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Living in Singapore

Interview with the Author: Alison Jean talks about Lillian

When Verne Maree gave a rave review in our March 2015 issue to ALISON JEAN LESTER’s debut novel, Lillian on Life, she was in good company. Eminent authors such as Erica Jong (Fear of Flying), Karen Joy Fowler (The Jane Austen Book Club) and Kate Atkinson (Life After Life) have all greeted Lillian with acclaim. Fortunately for us, Alison happens to live right here in Singapore.

Lillian is such a distinctive character. How did you come up with her?

Women who were born in the 1930s and started coming of age in the 1950s have a sort of iconic status in the US. That’s underlined by the popularity of the television series Mad Men – though it’s not easy to watch, and many women who lived through that era find it particularly painful.

Lillian is very different from my mother, but there are similarities. She too was attractive and vivacious, and I saw her development into a more independent woman. What’s more, she had some rather strong-minded friends, the type who would talk to young girls and try to teach them things. A lot of Lillian’s lines came from these “aunties”. Though I ate up their words at the time, I realised over time that their lessons weren’t always right for women of my generation.

Is there anything of you in Lillian?

I didn’t always agree with Lillian; but I always found her interesting. On the one hand, she’s inspiring and independent; but she’s frequently frustrating, and some find her deeply sad. There were things I wished I could have told her.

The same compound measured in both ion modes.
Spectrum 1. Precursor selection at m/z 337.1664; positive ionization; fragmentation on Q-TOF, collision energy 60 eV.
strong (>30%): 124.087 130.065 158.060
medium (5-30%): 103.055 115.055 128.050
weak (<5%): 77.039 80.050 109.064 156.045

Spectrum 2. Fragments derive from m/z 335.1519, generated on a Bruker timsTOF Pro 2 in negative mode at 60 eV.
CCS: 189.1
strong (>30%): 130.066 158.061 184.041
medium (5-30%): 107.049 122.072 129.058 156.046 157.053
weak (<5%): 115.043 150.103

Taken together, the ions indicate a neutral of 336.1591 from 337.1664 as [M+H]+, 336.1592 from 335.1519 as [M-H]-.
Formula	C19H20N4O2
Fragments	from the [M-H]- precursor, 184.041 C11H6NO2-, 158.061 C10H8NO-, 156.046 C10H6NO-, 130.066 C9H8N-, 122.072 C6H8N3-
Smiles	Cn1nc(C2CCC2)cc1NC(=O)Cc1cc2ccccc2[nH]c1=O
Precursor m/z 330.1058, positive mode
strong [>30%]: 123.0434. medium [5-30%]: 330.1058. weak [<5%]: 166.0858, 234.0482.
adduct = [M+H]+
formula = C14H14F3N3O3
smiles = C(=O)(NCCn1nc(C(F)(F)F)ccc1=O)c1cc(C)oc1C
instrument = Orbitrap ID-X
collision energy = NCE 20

My husband and I separated in 2001 and got divorced, I had a relationship that ended after three years, and I only remarried in 2010. During the period I wrote Lillian, from 2007 to 2008, I was on my own with two children; I had just turned 40, and in retrospect I must have been taking stock of my own life. Like Lillian looking at her lover Michael in the novel, I was looking at my life and asking, is this it?

Lillian is a startlingly sexual being, even when she’s well into middle age. Do your readers find the raunchiness provocative?

Some do. One of my favourite Amazon review titles was “A bit too sexy for me”. But I think that writing about sex can tell you things about how people communicate that their conversation does not. Because sex is a normal part of life – and for some, essential – to me it seems as important to write about as having dinner or going to work.

Sex being so important for Lillian is seen by some people as liberating, while others see it as sad, depending on their moral standpoint or their perception of where fulfilment should come from. I see both sides. Often, when people try to communicate with each other in bed the messages aren’t received very well; and then they don’t continue the conversation verbally. That’s an interesting area for a writer to investigate.

In short, I can’t imagine not writing sex into my novels. There’s some in my short stories as well. I was asked to contribute a story to The Best of Singapore Erotica. It was called “Naked Screw”. They asked me to write that story when they were planning the book, because they had read other short stories of mine, and knew what I was comfortable with.